8. CHAPTER 4 The Valley Transformed
    (pp. 93-124)

    The Treaty of Westminster had enormous significance for the English monarchy. Since 1497, when John Cabot claimed Newfoundland for Henry VII, British interest in North America had been quietly growing. By 1640 England counted three colonies on the continent: Virginia and Maryland in the south and the Massachusetts Bay Company in New England. Following the treaty in 1674, the British could boast a contiguous coastline between Virginia and present-day Maine, united, albeit loosely, under their military, civil, and commercial authority and aligned against the French, whose presence in the St. Lawrence valley posed a continual threat. The Hudson River valley...

  9. Map of Livingston and Rensselaer family lands
    (pp. 100-100)
  10. CHAPTER 5 The Only Passage
    (pp. 125-149)

    In the long and far-ranging fight over the newly declared United States of America, of all the regions involved, the Hudson River valley posed the greatest concern to the revolutionaries and the greatest opportunity to the British. Both Sir William Howe, their commander in chief, and George Washington knew that the deepwater port at the mouth of the Hudson offered a safe harbor for vessels, good wharfage for unloading matériel, as well as houses and a fort for billeting troops; they recognized that the river neatly divided the four New England states from the eight states south of New York;...

  11. CHAPTER 6 The Democratic River
    (pp. 150-185)

    At nine o’clock on the morning of August 15, 1824, the packet shipCadmus, thirty-one days out of Le Havre, passed into the Narrows of New York harbor. From Fort Lafayette on the Brooklyn side of the water came the report of thirteen guns fired in salute of the ship’s famous passenger, Marie-Joseph-Paul-Yves-Roch-Gilbert du Motier de Lafayette, the last surviving major general of the American Revolution. After an absence of forty-two years, the man whose personal valor, integrity, and idealism had made him an abiding symbol of the good will and spiritual solidarity of America and France, was returning to...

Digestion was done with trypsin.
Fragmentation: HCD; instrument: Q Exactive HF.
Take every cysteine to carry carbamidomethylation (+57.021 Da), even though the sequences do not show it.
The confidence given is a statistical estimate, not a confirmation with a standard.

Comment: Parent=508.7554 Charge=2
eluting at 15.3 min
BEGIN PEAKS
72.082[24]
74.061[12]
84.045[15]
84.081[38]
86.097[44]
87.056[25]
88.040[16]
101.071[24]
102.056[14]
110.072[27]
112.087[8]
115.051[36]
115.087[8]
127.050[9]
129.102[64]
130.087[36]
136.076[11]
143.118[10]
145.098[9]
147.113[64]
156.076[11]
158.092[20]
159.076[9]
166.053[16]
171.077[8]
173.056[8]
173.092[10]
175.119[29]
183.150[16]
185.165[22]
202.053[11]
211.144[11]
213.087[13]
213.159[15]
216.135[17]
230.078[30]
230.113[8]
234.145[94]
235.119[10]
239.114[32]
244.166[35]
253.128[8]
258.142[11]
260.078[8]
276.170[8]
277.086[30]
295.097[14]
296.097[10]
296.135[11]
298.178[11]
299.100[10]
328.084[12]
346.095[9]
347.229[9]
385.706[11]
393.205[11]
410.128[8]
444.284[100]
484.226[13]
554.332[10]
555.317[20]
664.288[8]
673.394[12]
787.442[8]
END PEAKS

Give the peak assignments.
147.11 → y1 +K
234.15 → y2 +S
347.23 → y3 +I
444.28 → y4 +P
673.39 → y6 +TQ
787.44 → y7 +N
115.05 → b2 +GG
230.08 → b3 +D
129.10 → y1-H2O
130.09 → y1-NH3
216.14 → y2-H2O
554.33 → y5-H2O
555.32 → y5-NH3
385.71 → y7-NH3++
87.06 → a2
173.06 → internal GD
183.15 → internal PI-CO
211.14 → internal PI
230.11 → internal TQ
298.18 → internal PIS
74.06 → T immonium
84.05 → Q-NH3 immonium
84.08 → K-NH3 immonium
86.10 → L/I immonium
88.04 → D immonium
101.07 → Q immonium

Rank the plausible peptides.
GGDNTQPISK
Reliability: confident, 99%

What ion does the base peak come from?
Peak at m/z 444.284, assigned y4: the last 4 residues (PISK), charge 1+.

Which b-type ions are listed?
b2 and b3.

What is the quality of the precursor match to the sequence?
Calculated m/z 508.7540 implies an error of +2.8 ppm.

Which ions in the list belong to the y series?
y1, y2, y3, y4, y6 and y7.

12. CHAPTER 7 Definers of the Landscape
    (pp. 186-224)

    Since 1609, when Henry Hudson’s first mate Robert Juet remarked in his journal that “this is a very good Land to fall with and a very pleasant Land to see,” travelers have looked upon the Hudson River valley in wonder and delight. About two hundred years after Juet sailed into the river, artists and entrepreneurs began to shape their impressions of the valley in a conscious way. The result was the first American literature that gained the attention of readers in Europe, the first indigenous school of art, and one of the first outlines of architectural precepts that sought to...

  13. CHAPTER 8 River of Fortunes
    (pp. 225-253)

    A great cannon was fired at exactly 2:20 on the afternoon of Monday, February 18, 1861, when the flag-draped train bearing Abraham Lincoln and his family came to a halt on Broadway in downtown Albany. Lincoln was en route from Spring field, Illinois, to Washington to take the oath of office. “Show us the Rail-splitter,” and “Trot out old ABE,” shouted the crowd waiting for the president-elect to appear. After some delay, he emerged dressed in a “shocking bad hat, and a very thin old overcoat,” to receive the welcome of Albany’s mayor and the governor. Speaking before the New...

  14. CHAPTER 9 Twentieth-Century Waters
    (pp. 254-282)

    It was the greatest and longest celebration in the history of the Hudson Valley, a two-week festival commencing on September 25, 1909, to celebrate the achievements of Henry Hudson in 1609 and Robert Fulton in 1807. From New York City to Troy the organizers scheduled parades, flotillas, light shows, art and scientific exhibitions, and long-winded speeches. The people of Holland sent a full-scale reproduction of theHalf Moon;a descendant of Chancellor Livingston helped to launch an exact replica of Fulton’s first steamboat. The navies of England, Germany, France, and the Netherlands each sent a squadron of battleships, submarines, and...

  15. Notes
    (pp. 283-314)
  16. Acknowledgments
    (pp. 315-316)
  17. Index
    (pp. 317-340)